We may therefore conclude that the most reasonable arrangement of the coin-types is:

Oct. 829-831 Theophilus alone (Nos. 67-101)
  832 Theophilus and Constantine (No. 102).
  833-837 Theophilus, Constantine and Michael.
  838 Theophilus, Theodora and their daughters.
  839-Jan.20, 842 Theophilus and Michael III.

These dates, of course, are mostly approximate, but the arrangement has the advantage of supplying all stages of the reign with gold and allowing the longest time for the commonest types.

The hoard, then, would have been buried in 832 just at the beginning of the issuance of the second type, of which we have a single specimen. This, as it happens, is an appropriate date if the burial of the hoard be connected, as such things frequently are, with wars and rumors of wars, for it was in 832 that Mamun captured Lulon, the fortress guarding the northern entrance to the Cilician Gates.13 We have no record of Saracen operations in Phrygia, but even as far away as Lagbe the citizens may have felt that the fall of Lulon put all of Asia Minor in jeopardy. If it was not this event that caused our hoard to be confided to the ground, we have no means of guessing what the cause was.

The condition of the latest of these coins furnishes us with an unusual opportunity to ascertain the gold standard actually in use. All of the pieces of Michael II and of Theophilus are described as uncirculated, and for all but two the weight is reported. These 38 specimens give an average just under 4.43 grams, with a maximum of 4.49 and a minimum of 4.39; that is, with a variation of 13/10% . This calculation is borne out by the rest of the hoard, in which the 8 earlier "uncirculated" coins give an average of 4.42; the 13 "very fine," 441 ; the 19 "fine," 4.39; the 7 "very good," 4.38; and the 5 "slightly worn," 4.35. The only inconsistency is furnished by 5 "good" coins, whose average is 4.4 1, though they should lie between the "slightly worn" and the "very good." Taken as a whole, however, the contents of the hoard give ample evidence of a standard of 4.42 to 4.43 grams consistently adhered to from 717 to 832. It is to be noticed that this is lighter than the theoretical value of the standard of 4.55 grams, or 4 scruples, introduced by Constantine and supposedly maintained throughout the history of the Empire. But the deviation is not sufficient to be accounted a change of standard, since the theoretical 4.55 gives 72 to the pound while 4.42 gives just under 74 to the pound-an impossible proportion to be officially recognized. It would be interesting to know when the decline in weight began, and it is to be hoped that more statistics for solidi in mint condition will become available.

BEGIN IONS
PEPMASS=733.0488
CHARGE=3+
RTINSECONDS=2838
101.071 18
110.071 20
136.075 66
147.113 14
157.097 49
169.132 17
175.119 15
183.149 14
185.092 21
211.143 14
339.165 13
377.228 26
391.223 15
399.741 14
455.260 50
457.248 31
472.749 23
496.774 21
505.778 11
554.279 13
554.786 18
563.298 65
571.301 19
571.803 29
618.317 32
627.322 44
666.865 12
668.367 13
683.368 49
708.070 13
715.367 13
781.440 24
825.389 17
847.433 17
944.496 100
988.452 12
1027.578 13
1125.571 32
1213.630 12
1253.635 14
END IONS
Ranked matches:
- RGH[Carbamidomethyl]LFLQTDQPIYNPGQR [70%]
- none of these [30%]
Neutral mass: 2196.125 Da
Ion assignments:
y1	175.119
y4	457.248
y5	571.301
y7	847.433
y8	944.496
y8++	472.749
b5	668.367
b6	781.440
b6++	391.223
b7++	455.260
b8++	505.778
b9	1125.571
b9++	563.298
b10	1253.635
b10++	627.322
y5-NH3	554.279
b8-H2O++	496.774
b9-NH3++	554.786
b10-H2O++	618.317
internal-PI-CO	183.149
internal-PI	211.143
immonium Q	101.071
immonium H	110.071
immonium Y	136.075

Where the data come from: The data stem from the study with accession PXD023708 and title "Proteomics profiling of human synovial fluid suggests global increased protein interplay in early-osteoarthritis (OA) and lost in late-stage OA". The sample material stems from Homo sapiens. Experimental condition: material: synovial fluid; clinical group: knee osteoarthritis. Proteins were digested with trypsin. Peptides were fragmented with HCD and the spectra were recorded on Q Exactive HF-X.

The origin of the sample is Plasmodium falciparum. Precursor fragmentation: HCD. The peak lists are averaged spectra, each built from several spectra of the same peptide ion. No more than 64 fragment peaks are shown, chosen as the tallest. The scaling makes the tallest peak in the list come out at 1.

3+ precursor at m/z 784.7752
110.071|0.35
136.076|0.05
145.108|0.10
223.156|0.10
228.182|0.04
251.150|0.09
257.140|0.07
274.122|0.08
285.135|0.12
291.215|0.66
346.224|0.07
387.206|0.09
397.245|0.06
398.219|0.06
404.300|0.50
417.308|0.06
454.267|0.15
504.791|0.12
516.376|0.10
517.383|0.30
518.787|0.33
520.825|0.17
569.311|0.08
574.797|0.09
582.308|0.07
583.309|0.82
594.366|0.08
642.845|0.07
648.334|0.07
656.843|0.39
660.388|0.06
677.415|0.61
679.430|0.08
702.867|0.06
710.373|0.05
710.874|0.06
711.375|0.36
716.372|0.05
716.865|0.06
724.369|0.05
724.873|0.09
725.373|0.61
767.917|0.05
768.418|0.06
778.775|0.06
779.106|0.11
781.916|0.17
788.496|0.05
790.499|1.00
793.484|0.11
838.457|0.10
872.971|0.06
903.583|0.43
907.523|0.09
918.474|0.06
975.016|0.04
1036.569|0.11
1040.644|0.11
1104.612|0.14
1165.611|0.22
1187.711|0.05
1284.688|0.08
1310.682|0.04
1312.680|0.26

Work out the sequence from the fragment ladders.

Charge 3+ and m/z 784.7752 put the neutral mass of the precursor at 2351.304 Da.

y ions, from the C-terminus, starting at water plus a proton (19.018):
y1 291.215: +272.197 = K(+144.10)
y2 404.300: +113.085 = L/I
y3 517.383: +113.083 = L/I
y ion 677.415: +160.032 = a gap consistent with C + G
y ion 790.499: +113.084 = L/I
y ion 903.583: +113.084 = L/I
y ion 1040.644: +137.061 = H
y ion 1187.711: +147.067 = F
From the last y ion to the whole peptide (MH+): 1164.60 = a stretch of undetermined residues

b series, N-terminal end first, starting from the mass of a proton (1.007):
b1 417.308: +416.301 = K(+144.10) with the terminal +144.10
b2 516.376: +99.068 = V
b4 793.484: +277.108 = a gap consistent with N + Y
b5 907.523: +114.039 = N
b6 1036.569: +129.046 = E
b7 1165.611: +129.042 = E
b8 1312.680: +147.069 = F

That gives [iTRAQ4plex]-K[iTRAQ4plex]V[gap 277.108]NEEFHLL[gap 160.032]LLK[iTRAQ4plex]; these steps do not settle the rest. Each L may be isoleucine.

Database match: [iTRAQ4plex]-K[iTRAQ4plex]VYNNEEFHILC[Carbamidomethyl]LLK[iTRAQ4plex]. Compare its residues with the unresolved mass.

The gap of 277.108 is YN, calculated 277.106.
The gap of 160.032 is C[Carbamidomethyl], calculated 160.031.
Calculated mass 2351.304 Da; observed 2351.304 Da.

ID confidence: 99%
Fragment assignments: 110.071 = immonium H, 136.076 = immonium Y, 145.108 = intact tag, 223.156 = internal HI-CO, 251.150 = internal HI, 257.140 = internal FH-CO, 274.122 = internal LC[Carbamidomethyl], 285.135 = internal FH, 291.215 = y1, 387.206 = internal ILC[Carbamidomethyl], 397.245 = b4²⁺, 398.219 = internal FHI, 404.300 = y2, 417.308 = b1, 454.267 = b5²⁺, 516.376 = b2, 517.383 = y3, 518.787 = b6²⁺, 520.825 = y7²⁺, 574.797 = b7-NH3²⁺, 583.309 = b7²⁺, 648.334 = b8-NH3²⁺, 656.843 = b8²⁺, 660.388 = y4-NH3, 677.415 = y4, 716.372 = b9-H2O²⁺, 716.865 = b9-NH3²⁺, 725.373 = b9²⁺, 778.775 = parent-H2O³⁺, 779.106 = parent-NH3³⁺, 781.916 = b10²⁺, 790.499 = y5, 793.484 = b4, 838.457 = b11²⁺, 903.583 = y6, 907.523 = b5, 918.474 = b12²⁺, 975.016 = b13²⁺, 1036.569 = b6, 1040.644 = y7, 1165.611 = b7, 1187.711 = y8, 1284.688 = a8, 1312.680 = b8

Yale University


13. Bury, op. cit., pp. 245 f., 474.      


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